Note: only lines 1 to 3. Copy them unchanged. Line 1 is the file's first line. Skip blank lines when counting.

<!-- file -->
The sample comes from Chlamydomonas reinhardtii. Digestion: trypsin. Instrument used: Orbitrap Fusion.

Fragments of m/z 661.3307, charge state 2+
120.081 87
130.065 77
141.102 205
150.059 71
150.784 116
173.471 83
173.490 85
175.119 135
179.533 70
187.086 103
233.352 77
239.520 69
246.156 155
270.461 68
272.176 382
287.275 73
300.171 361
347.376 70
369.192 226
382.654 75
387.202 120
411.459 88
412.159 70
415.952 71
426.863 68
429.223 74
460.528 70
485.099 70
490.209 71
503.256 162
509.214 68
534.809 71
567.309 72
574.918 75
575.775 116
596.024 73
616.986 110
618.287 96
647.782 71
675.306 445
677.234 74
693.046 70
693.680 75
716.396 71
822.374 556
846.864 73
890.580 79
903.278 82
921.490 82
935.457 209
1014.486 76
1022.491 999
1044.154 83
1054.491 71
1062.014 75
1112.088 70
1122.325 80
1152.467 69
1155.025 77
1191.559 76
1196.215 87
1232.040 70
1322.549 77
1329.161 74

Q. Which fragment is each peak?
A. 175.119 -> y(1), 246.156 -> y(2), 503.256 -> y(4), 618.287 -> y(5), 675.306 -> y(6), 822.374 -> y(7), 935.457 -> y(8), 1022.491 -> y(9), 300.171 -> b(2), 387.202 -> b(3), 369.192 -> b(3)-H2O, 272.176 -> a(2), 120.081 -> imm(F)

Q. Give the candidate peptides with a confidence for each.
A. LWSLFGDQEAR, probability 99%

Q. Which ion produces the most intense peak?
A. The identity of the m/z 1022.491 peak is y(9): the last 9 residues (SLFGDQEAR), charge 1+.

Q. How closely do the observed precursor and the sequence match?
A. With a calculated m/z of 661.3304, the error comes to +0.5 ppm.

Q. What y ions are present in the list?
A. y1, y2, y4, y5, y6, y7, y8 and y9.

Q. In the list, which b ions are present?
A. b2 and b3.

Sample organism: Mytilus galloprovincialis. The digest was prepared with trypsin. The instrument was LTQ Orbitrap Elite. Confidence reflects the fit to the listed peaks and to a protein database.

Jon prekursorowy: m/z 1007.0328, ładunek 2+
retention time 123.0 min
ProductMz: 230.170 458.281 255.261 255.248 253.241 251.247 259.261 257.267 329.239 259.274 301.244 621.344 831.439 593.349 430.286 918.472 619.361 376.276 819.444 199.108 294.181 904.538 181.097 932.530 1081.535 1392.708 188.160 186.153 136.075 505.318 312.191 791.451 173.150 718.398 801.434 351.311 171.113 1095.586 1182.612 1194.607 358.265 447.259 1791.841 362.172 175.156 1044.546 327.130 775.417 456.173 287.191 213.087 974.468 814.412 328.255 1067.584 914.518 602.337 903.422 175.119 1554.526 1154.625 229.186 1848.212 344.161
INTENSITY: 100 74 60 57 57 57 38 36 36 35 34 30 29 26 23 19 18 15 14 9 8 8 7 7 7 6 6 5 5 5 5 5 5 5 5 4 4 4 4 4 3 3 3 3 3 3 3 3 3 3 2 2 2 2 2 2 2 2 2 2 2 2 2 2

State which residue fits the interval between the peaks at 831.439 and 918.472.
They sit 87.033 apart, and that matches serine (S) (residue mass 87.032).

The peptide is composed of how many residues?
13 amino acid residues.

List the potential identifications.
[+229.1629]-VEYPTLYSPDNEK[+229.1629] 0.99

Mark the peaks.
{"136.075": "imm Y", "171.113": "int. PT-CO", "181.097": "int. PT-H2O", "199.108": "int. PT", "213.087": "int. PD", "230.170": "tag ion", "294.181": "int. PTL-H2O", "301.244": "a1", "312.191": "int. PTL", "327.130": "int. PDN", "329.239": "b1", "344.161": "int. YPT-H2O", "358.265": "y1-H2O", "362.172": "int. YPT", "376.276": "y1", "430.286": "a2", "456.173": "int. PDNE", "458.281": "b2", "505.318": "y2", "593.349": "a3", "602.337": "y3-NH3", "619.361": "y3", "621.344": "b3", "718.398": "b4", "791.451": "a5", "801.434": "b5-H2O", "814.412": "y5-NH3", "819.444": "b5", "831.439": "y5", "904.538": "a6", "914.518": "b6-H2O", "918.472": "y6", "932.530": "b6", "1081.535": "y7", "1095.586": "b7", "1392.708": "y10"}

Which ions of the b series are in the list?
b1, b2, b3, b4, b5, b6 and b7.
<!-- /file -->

The sample comes from Chlamydomonas reinhardtii. Digestion: trypsin. Instrument used: Orbitrap Fusion.

Fragments of m/z 661.3307, charge state 2+
120.081 87